Iraqi PM reopens Kurdistan airports to worldwide flights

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Global flights to and from the region's two main airports have been halted since September 29, part of sanctions imposed on the semi-autonomous Kurdistan region after it conducted an independence referendum in defiance of Baghdad's wishes.

Iraqi Prime Minister Haider al-Abadi said Tuesday the airports of Arbil and Sulaimaniyah were "again open to worldwide flights" after the federal authority was restored at the hubs.

The prime minister said the ban was lifted "after local authorities in the Kurdish region accepted the return of the two airports to the federal authority".

Since the air ban was enforced, all Kurdistan-bound worldwide flights have been rerouted to Baghdad, which has also imposed entry visas to foreigners wishing to visit the Kurdistan region.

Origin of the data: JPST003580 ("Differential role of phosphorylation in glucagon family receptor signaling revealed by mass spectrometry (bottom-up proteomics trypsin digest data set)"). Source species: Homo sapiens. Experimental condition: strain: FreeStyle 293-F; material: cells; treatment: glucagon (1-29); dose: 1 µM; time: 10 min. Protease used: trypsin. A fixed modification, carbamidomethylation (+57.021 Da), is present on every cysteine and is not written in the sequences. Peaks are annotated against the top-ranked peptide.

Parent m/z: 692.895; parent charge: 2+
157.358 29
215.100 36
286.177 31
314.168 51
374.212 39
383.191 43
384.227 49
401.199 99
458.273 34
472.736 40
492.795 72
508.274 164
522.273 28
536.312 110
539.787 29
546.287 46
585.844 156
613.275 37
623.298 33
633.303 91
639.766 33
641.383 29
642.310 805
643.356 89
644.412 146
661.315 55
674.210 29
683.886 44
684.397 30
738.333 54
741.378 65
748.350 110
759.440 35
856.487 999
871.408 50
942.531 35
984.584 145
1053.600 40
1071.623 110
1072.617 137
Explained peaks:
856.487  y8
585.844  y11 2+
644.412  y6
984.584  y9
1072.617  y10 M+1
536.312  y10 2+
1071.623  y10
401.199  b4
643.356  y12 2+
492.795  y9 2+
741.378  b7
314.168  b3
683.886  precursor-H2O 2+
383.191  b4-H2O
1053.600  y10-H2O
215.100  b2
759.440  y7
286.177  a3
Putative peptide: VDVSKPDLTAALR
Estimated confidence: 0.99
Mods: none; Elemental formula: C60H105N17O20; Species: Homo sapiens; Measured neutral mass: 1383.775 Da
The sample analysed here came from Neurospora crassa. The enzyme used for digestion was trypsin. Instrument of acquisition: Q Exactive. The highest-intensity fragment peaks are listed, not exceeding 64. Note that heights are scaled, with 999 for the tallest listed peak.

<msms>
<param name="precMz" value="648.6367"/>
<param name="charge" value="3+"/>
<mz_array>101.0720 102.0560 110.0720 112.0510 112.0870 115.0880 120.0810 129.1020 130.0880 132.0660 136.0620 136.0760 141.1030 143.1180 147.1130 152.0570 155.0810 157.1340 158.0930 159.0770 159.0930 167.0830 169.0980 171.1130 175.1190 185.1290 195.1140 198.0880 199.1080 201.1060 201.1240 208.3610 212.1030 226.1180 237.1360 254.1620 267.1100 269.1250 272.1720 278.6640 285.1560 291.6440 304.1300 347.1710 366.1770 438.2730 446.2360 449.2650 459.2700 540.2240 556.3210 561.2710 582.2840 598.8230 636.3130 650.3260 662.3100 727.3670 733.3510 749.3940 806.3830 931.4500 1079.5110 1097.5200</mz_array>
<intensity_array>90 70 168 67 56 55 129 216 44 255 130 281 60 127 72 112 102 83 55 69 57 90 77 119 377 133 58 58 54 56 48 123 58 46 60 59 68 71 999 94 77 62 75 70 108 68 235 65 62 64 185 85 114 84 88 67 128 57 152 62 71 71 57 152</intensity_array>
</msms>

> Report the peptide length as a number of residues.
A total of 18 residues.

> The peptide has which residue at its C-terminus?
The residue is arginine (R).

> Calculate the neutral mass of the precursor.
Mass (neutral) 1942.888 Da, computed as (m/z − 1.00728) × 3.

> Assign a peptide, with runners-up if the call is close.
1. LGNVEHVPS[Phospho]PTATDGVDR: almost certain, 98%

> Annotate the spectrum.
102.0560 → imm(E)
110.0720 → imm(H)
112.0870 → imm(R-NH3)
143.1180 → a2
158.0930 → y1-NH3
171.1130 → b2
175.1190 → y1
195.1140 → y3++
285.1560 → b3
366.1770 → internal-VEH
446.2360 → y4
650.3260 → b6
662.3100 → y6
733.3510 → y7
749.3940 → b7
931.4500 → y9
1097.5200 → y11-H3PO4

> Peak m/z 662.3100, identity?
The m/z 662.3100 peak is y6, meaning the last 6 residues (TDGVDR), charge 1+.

"Kurdistan's regional airports will be under the command of the Federal Ministry of the Interior", the statement said. The move followed an agreement with Kurdish officials to put their two airports under federal control.

Iraqi President Fuad Masum has refused to approve the 2018 national budget law and returned it to the Iraqi Parliament for amendment, the President's Media Office said in a statement on Tuesday.

It also specified that a biometric system used in Kurdistan's airports will be linked with the federal system.

The Iraqi President has rejected the 2018 national budget law, approved by the Iraqi Parliament after a majority vote, due to the presence of constitutional violations in the bill.

The budget cut the Kurds' share from the 17 percent the region has traditionally received since the fall of Saddam Hussein.

In a previous draft the KRG portion was set at 12.67 percent, which is how much of Iraq's population Baghdad says the provinces in Kurdistan make up.